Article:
MSU biologist leads NSF grant to illuminate biodiversity with NEON
June 12, 2020
There is more to science than meets the eye.
Take an ordinary Michigan landscape—white pines, black-eyed susans, white-tailed deer and a few chickadees—just random points of nature to the casual observer.
But through the eyes of Michigan State University’s Phoebe Zarnetske, associate professor in the Department of Integrative Biology and the Ecology, Evolution, and Behavior Program, the natural world contains nearly infinite potential data points that, when aggregated over time and space, reveal predictable patterns of biodiversity.
Zarnetske's team will expand their biodiversity and geodiversity investigations from the smallest beetles to the nation’s largest land formations as lead investigator of a 5-year, $1.5 million National Science Foundation (NSF) Macrosystems Biology and NEON-Enabled Science grant.
NEON, the National Ecological Observatory Network, is one of the largest standardized data collection networks in the world with 81 field sites located strategically in terrestrial and freshwater ecosystems across the United States.
“NEON collects frequent data on a wide range of organisms, including beetles, fish and small mammals—species that play different roles in ecosystems,” said Zarnetske, who will orchestrate the nationwide, interdisciplinary group of scientists. “The geographic patterns of biodiversity within NEON are expected to be influenced by climate, but they have yet to be evaluated across diverse species lineages and with other drivers such as geodiversity, land use history and disturbance history.”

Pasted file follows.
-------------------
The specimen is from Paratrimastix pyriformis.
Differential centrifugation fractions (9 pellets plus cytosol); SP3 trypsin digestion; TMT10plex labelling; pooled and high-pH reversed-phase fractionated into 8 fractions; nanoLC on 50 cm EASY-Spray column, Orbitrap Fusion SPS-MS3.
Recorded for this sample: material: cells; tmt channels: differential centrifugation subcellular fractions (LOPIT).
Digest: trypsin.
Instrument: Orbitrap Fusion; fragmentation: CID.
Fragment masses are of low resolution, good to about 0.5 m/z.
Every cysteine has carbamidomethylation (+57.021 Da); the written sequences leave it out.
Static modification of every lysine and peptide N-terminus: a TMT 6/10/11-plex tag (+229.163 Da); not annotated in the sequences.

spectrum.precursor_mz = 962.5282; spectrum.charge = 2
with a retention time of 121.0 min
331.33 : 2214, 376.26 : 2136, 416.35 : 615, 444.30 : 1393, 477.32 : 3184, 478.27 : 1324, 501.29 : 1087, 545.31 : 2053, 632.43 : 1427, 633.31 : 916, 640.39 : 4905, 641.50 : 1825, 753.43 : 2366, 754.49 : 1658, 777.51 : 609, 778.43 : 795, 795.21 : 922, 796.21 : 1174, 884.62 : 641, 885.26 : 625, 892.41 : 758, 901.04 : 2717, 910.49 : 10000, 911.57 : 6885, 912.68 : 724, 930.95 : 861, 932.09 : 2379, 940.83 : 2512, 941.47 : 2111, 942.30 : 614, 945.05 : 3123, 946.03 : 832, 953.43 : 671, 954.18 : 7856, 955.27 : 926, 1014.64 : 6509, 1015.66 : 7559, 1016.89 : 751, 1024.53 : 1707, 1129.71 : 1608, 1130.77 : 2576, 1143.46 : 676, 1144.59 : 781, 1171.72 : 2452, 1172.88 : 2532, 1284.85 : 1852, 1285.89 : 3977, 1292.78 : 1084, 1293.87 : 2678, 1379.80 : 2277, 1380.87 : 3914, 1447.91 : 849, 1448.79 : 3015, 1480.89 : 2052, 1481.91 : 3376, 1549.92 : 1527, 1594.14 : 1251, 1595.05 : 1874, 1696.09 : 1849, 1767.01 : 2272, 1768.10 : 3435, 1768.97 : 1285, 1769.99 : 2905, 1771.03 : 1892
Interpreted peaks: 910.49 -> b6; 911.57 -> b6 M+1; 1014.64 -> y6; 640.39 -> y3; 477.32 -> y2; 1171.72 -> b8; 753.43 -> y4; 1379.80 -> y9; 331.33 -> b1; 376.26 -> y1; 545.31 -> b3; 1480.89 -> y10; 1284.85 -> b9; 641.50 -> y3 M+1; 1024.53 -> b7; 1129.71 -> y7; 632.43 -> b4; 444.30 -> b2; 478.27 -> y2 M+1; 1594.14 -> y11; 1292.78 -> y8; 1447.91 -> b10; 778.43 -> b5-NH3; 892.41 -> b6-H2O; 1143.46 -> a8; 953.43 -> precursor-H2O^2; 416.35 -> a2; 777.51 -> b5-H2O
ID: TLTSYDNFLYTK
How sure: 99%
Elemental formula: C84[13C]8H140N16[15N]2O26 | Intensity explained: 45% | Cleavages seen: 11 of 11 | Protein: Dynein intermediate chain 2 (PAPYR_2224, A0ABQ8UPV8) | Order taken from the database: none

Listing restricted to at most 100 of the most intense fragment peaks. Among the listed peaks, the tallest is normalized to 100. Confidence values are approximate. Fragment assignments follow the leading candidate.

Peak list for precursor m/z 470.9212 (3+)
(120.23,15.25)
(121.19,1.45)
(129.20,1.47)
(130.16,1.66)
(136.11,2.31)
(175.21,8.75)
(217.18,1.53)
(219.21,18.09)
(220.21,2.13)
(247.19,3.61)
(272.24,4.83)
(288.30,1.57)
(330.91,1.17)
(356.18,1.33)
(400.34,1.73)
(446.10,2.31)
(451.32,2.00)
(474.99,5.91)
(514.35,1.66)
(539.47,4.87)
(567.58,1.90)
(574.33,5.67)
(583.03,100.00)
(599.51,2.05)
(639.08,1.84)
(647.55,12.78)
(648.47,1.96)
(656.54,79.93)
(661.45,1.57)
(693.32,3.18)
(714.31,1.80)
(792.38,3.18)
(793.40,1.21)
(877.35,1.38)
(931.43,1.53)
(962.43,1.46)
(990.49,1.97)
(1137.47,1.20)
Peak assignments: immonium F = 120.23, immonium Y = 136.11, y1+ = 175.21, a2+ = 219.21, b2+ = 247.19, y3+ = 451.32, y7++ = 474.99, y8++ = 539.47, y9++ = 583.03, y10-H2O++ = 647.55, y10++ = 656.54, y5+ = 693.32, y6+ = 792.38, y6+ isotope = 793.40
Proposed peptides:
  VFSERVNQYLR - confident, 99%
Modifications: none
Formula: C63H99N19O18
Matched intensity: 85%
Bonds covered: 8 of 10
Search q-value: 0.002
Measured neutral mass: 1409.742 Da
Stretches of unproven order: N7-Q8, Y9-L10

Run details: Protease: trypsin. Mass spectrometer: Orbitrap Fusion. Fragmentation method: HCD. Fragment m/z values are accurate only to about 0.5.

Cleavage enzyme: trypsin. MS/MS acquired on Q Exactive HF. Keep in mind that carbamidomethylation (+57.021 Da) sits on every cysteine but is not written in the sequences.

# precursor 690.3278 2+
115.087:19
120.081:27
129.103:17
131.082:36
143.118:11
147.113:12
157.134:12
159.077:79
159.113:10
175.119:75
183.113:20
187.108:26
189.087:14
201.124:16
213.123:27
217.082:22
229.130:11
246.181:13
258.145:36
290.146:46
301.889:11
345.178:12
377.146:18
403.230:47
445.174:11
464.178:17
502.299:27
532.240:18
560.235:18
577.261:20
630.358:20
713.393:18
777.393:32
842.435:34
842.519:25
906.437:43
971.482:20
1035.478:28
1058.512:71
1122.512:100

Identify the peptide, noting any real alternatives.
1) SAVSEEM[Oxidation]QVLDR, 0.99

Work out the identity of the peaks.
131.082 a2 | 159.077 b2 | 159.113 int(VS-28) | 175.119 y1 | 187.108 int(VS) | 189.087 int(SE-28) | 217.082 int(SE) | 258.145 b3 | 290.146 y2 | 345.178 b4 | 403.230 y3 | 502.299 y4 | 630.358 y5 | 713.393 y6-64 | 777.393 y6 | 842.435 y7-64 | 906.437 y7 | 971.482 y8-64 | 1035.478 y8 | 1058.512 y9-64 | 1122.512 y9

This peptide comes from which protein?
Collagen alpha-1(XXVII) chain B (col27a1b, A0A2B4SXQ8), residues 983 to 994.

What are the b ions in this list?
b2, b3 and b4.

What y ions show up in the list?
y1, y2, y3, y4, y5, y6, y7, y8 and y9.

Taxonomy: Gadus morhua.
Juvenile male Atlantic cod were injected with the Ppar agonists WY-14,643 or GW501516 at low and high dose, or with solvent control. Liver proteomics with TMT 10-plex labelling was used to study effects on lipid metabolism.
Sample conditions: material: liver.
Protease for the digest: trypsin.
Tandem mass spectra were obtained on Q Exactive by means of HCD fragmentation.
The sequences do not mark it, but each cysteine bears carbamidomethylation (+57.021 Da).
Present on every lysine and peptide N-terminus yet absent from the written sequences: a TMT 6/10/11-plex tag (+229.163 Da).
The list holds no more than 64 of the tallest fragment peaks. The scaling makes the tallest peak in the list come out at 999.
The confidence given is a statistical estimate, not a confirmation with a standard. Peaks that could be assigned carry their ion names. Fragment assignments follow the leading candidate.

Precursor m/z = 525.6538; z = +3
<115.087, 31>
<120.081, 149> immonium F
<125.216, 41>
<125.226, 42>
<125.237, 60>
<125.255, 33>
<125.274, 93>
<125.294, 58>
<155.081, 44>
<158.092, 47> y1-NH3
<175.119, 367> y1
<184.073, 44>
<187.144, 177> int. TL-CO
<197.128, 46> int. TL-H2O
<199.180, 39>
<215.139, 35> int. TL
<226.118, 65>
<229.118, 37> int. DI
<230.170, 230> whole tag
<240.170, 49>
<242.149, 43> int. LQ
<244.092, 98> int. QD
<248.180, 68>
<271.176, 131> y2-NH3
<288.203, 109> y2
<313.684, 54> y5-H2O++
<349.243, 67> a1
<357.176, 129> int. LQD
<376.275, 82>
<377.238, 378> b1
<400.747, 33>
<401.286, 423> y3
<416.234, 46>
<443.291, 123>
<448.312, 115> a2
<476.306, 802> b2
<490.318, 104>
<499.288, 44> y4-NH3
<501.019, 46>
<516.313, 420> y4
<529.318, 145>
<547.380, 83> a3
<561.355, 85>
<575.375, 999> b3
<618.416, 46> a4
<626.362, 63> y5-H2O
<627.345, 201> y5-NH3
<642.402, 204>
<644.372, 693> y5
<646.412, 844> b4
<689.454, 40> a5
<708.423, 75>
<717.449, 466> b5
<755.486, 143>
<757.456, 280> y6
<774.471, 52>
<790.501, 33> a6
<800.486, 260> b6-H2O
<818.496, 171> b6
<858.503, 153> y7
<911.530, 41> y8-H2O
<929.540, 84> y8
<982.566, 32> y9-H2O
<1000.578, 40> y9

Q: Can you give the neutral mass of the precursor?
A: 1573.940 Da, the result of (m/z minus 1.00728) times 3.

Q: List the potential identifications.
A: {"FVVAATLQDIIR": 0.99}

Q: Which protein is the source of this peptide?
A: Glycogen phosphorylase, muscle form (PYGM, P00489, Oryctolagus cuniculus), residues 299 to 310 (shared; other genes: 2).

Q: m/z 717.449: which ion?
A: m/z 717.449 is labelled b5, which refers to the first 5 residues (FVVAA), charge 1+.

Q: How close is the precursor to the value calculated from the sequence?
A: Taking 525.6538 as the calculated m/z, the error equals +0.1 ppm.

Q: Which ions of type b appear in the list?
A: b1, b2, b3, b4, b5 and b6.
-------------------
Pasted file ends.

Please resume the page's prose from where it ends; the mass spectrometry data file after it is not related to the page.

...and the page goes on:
NEON sites are nested in 20 climate domains across the United States. Each domain has multiple sites and each site has multiple plots, giving the researchers three distinct spatial scales to aggregate the data—domain, site and plot. Zarnetske and her team hypothesize that patterns of biodiversity will have different drivers at each distinct scale.
“When NEON scientists go out and monitor organisms at numerous locations throughout the season,” Zarnetske explained, “we can quantify all the individuals and species that are co-occurring with each other in the same location at the same time and compute the different drivers at the different scales.”
For example, trait variation among species is one of the keys to understanding patterns of biodiversity, so by zooming in on NEON beetles, small mammals and fish, Zarnetske and her team can use body size as an indicator of one driver, competitive ability.
However, like those elusive magic eye pictures, if the observer gets too close, data end up looking like individual points. By slowly zooming out, the larger contours of geodiversity and climate begin to play their role in shaping the biodiversity picture.
To paint this larger, more complete picture, Zarnetske’s team will create a geospatial database on both land disturbance and land use history that better explains variation in biodiversity across organisms from local to continental scales, something NEON currently lacks.